All patients underwent control radiography after surgery and reduction in all study subjects were near anatomic. Within the treatment schedule and due to intraoperative bone defect, bone graft was used for 12 patients (3 in locking plate and 9 in nonlocking plate). Also, 2 patients received double plate (nonlocking plate type) in both medial and lateral sides with concomitant bone graft. Postoperatively, all patients received supportive care and were discharged, if possible. The splint was used for 3 to 7 days and knee motion started within 2 weeks. The patients were followed up for 10 to 17 months. The status of the tibial plateau fractures was classified according to the Schatzker and AO classifications systems using available preoperative X-rays or CT scans. The two parameters of step-off and widening of articular surface were assessed before and 6 months after surgery. Postoperative X-rays were assessed according to Freedman and Johnson’s description for determining the alignment of the tibial plateau, both on coronal plane (medial proximal tibial angle or MPTA) and sagittal plane (posterior proximal tibial angle or PPTA) . Functional outcomes in ten months were assessed using the Knee Society knee score that considers a clinical score (including pain, stability, range of motion, flexion contracture, extension lag, and malalignment) and a functional score (that assesses walking distance and stair climbing) . This score was graded as excellent (80 to 100), good (70 to 79), fair (60 to 69), and poor (below 60) . The severity of pain was assessed using a visual analogue scale (VAS). For all the patients, the knee range of motion (ROM) was measured using a large goniometer with 25 cm movable arms, marked with one-degree increments.
The sample size was determined at 95% confidence interval (CI), 10% precision, and was based on mean ROM indices between the locking plate and nonlocking plate groups in the previous studies and was found to consist of at least 20 patients in each study groups. In this regard, the study power was also determined at 85.5%. For statistical analysis, categorized variables were compared using chi-square or Fisher exact tests as required. Continuous variables were compared using independent t-test and Mann-Whitney U test. We used multivariate logistic regression analysis to investigate the potential confounding effects of patients’ characteristics and clinical data on the difference in outcomes of surgical protocols. The significance of the results was determined at values of 0.05 or less. All the statistical analyses were performed using SPSS version 19.0 (SPSS Inc., Chicago, IL, USA).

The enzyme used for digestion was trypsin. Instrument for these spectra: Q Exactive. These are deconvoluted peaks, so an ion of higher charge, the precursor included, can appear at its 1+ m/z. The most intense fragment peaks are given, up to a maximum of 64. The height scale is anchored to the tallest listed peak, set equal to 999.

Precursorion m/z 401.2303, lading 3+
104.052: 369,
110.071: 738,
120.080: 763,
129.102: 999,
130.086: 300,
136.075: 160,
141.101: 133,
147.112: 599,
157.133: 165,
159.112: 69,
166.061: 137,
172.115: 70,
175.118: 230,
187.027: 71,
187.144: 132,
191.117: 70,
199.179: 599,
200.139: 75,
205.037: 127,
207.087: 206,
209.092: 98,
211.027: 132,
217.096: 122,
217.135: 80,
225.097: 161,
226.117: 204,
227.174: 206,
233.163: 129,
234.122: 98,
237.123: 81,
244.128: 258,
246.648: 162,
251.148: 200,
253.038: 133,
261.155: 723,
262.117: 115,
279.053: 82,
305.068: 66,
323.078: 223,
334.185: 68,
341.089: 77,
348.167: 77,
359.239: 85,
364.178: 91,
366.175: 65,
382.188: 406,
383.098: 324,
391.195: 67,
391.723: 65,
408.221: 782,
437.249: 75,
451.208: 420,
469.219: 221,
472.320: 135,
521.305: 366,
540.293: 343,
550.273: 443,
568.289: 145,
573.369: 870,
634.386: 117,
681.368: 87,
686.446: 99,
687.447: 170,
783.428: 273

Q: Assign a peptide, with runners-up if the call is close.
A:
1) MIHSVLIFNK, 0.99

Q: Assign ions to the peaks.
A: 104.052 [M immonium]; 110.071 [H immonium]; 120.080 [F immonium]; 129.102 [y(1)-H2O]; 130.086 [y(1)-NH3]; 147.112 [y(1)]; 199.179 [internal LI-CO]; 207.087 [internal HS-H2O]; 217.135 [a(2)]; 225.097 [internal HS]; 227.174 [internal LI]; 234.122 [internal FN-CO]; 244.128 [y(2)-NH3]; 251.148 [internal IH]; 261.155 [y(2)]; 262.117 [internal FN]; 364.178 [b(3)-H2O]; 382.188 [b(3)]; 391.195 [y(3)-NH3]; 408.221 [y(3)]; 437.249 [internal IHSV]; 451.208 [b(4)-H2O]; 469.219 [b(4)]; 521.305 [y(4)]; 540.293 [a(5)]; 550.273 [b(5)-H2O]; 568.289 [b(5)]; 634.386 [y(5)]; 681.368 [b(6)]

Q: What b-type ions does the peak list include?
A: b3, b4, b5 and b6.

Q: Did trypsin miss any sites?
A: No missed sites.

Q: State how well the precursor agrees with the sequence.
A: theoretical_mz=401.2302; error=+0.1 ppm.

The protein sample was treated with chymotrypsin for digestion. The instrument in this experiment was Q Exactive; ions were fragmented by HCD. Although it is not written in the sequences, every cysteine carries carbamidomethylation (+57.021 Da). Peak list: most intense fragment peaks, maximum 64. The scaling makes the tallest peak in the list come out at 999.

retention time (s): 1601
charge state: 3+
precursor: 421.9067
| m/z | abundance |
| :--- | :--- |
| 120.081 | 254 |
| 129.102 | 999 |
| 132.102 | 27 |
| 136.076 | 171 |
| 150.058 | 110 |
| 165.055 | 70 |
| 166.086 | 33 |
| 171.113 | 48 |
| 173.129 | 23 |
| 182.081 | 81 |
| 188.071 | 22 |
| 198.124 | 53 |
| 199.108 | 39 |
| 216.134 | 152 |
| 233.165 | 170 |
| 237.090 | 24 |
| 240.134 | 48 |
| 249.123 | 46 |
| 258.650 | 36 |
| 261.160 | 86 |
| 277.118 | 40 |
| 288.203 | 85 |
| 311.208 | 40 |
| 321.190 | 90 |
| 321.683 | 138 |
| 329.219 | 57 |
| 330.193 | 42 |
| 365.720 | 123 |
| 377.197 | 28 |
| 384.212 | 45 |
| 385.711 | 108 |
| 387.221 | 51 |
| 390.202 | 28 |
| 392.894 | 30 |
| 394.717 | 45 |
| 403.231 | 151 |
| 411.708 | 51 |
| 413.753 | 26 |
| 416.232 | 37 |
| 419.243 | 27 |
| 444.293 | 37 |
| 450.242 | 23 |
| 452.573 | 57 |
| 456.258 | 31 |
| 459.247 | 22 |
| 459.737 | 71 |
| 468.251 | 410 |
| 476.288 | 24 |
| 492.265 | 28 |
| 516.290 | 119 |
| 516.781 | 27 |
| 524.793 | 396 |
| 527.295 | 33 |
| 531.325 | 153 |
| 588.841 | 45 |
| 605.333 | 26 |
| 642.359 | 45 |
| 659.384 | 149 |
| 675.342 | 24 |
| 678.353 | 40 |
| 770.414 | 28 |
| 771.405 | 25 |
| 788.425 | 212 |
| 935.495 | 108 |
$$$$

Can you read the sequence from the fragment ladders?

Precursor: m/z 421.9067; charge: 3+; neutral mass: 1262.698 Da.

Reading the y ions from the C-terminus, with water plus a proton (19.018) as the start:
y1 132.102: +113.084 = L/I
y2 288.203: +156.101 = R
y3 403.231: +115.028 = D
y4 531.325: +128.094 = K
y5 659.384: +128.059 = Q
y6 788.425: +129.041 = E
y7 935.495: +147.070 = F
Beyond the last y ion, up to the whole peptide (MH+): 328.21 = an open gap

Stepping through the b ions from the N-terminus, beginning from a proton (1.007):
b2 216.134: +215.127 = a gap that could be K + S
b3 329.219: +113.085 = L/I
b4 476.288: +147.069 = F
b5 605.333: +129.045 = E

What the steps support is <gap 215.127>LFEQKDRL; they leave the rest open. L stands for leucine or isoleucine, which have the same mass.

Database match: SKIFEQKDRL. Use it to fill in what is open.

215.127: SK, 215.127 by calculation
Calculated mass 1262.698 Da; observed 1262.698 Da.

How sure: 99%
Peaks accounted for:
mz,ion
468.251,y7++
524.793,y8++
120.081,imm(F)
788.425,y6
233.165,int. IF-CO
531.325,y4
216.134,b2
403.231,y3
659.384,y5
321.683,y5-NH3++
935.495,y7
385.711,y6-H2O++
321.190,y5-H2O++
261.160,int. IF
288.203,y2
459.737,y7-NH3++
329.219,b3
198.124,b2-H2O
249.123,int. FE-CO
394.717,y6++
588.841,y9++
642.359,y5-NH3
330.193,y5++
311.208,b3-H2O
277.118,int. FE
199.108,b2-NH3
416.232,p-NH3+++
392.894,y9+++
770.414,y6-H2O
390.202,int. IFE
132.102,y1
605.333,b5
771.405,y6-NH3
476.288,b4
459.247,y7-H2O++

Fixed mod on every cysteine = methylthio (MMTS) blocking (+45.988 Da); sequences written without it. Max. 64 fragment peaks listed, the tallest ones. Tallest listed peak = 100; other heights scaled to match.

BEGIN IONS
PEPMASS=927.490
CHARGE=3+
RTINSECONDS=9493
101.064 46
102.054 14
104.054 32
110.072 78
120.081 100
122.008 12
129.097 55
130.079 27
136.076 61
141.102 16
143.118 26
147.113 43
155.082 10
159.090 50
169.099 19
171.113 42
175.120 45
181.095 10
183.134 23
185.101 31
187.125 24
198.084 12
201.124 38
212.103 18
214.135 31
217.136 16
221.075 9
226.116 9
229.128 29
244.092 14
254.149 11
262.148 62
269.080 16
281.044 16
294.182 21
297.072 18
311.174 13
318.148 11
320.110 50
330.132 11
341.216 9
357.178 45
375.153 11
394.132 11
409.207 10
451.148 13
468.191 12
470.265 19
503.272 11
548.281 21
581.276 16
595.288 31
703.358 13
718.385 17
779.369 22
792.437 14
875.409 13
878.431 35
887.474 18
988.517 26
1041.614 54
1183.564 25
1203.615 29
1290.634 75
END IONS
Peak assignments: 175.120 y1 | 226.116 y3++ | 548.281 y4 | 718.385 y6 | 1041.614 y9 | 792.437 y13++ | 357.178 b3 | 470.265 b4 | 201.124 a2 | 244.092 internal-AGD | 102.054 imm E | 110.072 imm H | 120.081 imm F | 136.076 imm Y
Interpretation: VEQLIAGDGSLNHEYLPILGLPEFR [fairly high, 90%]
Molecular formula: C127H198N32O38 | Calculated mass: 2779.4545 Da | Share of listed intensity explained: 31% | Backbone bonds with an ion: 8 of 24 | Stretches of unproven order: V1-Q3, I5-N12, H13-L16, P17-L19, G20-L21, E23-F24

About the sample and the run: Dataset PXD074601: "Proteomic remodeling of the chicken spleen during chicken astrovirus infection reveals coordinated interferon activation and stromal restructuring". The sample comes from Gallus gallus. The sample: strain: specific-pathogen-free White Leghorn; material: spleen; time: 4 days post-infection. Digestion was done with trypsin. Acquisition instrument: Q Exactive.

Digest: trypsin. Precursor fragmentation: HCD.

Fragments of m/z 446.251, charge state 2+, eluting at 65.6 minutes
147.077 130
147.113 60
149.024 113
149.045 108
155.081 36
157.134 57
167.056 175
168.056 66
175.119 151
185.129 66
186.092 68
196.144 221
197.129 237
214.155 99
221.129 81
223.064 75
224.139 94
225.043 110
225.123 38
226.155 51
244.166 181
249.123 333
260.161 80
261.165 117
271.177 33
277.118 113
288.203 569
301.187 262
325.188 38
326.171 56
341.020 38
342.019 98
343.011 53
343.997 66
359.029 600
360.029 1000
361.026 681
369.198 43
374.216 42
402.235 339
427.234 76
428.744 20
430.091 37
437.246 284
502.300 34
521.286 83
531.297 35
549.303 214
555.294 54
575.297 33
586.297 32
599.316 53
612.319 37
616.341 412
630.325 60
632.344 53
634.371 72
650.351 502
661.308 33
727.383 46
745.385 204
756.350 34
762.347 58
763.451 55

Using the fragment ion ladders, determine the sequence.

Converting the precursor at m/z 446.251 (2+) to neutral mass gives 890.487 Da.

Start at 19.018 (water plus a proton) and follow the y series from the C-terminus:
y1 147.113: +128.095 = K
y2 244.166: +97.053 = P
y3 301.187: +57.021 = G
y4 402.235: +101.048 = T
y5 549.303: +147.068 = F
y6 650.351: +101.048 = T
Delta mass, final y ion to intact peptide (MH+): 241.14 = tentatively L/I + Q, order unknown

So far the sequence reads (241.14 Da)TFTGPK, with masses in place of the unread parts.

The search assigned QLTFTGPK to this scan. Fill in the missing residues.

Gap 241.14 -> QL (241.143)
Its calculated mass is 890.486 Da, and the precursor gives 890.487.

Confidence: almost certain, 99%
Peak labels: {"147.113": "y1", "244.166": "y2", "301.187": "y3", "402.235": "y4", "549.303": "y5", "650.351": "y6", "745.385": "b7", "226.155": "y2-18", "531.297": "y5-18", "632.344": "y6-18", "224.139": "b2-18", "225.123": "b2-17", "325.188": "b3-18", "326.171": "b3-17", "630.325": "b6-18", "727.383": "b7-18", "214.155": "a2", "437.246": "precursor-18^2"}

In this study 20 patients were treated with locking plates and 21 were treated with nonlocking plates. The two intervention groups were similar for mean age ( years, ranging from 20 to 54 years, versus years, ranging from 21 to 55 years, ) and male gender distribution (85.0% versus 90.5%, respectively, ). The average duration of follow-up was a total of 13.4 months (ranging from 10 to 17 months). No difference was observed in the duration of follow-up between the locking plate and nonlocking plate groups ( months versus months, ). As shown in Table 1, no differences were noticed in the types and patterns of fractures between nonlocking and locking plate fixation methods based on both Schatzker and AO classifications. In this regard, the most common type of fractures based on the Schatzker system was tibial plateau fracture with spilt depression or type II (52.4% in nonlocking and 45.0% in locking methods) followed by tibial plateau fracture with diaphyseal discontinuity or type VI (19.0% in nonlocking and 25.0% in locking methods) with no significant difference between the two groups ().